CHAPTER l — THE EARLY JOURNAL AS EVIDENCE
Thoreau’s Journal fills fourteen volumes, yet roughly half his adult years (1837-187) are covered in νolume one. At that, no entries remain for four of these years, (1843, 1844, 1848, and 1849) at all. This is so because the Journals of the early years were in large part discarded by him as not worth recopying, and partly dissected to provide material for various essays, lectures, articles, and two books.
Then, in 1849, his first book, A Week on the Concord and Merrimack Rivers, was still-born– due partly to a lack of preliminary publicity, partly to hostile or indifferent reviews, and partly to the nature of the book itself — difficult as it was for the public to accept.
The lack of response the book encountered led Thoreau to postpone indefinitely the publication of Walden, though that book was substantially complete at the time. It also forced him to re-adjust his goals and expectations: clearly he could not expect to live by his writings; neither could he be confident of an outlet for his thoughts in the market of the day.
Therefore, from 1850, he kept his journal as a literary enterprise — as in itself a work of art, rather than, as hitherto, a sort of halfway house between inspiration and its use elsewhere. This give the thirteen volumes spanning the years 1850- 1861 a form much less elliptical than that of volume one, which in some ways is unique. In the later volumes are (relatively) fewer quotations from his readings and fewer discourses on man’s duty and strivings, and on the possibilities of self perfection. Instead are found more long passages on nature and on the events of his days.
This difference in tone has been explained as due to his recognition of the incompatibility of his ideals and reality. It has been held that he surrendered his faith that they could be reconciled. Such theories will not be specifically refuted here– we are concerned with the early Journal only as evidence of his beliefs between ages twenty and thirty. But clues in the early Journal do indicate that his later years, far from being renunciation of his early hopes and beliefs, were in fact fulfillment and living-out of them.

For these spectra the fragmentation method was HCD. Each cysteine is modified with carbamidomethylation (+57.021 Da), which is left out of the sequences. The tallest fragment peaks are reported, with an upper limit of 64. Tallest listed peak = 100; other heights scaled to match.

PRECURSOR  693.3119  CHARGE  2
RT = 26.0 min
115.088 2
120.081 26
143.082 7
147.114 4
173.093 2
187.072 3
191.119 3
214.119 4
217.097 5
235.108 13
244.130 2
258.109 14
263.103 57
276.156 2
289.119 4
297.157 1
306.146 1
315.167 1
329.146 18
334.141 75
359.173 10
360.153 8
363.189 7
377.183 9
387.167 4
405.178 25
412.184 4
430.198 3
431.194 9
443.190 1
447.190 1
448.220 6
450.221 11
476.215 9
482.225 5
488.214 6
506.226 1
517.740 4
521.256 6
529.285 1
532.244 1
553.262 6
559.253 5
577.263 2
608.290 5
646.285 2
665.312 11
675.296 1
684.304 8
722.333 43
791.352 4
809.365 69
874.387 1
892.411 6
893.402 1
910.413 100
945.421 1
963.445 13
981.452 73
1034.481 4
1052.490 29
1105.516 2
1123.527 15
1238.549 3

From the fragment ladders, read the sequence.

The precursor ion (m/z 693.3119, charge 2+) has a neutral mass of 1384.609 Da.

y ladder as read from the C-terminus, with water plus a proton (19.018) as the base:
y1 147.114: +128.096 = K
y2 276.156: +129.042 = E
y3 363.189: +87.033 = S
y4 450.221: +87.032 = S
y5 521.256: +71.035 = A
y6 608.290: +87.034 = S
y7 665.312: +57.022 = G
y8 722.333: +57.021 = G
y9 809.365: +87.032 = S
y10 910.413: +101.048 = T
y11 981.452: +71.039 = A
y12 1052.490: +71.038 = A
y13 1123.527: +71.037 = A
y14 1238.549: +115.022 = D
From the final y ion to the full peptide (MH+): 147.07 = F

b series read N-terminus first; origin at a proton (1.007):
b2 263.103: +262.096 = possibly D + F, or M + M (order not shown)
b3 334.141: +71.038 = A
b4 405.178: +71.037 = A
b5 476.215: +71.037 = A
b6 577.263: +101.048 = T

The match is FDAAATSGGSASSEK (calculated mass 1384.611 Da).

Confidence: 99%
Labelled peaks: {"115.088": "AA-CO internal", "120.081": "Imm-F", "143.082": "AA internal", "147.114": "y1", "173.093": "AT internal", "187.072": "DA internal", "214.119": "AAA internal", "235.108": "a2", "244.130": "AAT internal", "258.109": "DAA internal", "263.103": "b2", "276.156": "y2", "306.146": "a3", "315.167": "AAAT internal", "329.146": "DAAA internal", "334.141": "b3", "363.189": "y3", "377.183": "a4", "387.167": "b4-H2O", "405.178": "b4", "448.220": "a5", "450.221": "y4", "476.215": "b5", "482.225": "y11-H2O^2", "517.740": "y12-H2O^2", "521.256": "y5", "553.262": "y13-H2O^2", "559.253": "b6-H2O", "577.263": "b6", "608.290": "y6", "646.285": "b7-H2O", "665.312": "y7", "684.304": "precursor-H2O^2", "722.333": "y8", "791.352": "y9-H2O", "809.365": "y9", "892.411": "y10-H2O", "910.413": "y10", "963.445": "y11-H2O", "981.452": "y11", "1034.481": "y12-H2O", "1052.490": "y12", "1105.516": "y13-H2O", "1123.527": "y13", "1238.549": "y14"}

It may be objected that this attempt to define Thoreau’s early views is without reference to the Week, Walden, or any of the essays and articles written in these years. But a short comparison of his Journal and his other works reveals no glaring inconsistencies, and it would be pointless and tedious to merely display parallel passages to attempt to prove that consistency; while a detailed examination of their relationship to the Journal would be far beyond the scope of this paper.1 The years of the early Journal were consumed in Thoreau’s personal search for truths he could believe in and live by. Through the years 1837-1845 he absorbed ideas and influences — then he withdrew from the world for two years to put his many ideas and beliefs into coherent form. The writing of the Week and of Walden was as much discovery, probably, as it was synthesis, but the elements were drawn from the Journa1.
The two books are his tentative conclusions — the Journal of the preceding ten years are the beginnings and questionings that produced the books. The intermediate stages of the search are lost. The steps from initial inspiration to final statement he destroyed. No other writer ever left two-million-plus words so full of his inner life and so relatively empty of his external.
Why did Thoreau concern himself less with these problems after the 1840’s? Well, why does requited love write few sonnets? He had resolved the problems he had been concerned with and he went on to more fruitful contentions. Or so, at any rate, I believe.
1 At any rate, Bradford Torrey in the 1906 edition of the Journal, and Perry Miller, in Consciousness in Concord The Text of Thoreau’s Hitherto “Lost Journal” (1840-181) Together with Notes and a Commentary (Cambridge The Riverside Press, 1958), demonstrate convincingly that the two books and many articles drew heavily on Journal entries, revised and re-arranged. For that matter, many of the quotations cited here he re-worked and included in the books.
For Thoreau, these were the crucial years, containing the chief influences on his development of opinions and values. A brief chronology of Some of these influences may be of interest.
In 1837 he began the life-long friendship with Emerson which enabled him to exchange ideas with one who understood. This sustaining relationship led to acquaintanceship with persons as diverse as Margaret Fuller and Harrison Blake.
In 1840 he and Bronson Alcott met and quickly developed a strong friendship. The founding of the Dial in that year first gave him public outlet for his writings.
In 1839 he and elder brother John spent two weeks on a boating trip; after John died in early 1842, Henry began to write A Week on the Concord and Merrimack Rivers.
In 1843 Thoreau failed in an attempt to break into the New York City publishing world, but in living half a year on Staten Island, did meet Horace Greeley, who consistently aided him thereafter in marketing his writings. Following his return from Staten Island, Thoreau never again considered moving from Concord.
From July 1845 to September 1847, of course, he lived in a cabin by Walden Pond, — which inspired Walden. In late July 1846 he spent a night in jail for refusing to pay tax to a slave-holding government — which inspired “Civil Disobedience.” In the Spring of 1849 the Week was still-born, deferring any hope Thoreau may have had of earning a living by his writings; forcing him to consider once again how best to aspire and respire at the same time.
These were the years in which the man emerged. Throughout this time he was engaged in a long soliloquy. Let us turn to the views he espoused during his ten year apprenticeship to himself.